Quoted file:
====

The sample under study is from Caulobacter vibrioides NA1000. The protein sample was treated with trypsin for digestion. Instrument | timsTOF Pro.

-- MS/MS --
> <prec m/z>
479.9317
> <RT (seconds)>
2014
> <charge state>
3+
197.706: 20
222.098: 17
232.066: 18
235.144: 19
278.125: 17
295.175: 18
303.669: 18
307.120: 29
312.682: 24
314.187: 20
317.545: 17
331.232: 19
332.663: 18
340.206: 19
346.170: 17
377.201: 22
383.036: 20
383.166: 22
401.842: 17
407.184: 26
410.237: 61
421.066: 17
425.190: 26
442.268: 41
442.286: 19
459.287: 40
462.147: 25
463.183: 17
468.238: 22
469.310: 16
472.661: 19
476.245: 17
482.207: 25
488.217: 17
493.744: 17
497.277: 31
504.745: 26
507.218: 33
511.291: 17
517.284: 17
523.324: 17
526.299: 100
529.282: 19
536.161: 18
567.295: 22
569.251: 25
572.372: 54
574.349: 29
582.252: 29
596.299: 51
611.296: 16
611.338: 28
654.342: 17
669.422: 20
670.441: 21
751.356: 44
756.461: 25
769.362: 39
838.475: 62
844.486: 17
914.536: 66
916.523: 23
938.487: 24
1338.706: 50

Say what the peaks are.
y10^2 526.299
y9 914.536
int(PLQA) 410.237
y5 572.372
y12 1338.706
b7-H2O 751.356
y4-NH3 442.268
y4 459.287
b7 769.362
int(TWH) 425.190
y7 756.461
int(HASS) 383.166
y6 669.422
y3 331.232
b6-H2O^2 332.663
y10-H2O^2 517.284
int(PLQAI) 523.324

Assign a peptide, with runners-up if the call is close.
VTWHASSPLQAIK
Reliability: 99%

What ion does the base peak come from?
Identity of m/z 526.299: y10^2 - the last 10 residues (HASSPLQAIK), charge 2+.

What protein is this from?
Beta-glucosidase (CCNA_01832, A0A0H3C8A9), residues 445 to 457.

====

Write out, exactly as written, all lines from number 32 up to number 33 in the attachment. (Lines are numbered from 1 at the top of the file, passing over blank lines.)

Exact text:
442.268: 41
442.286: 19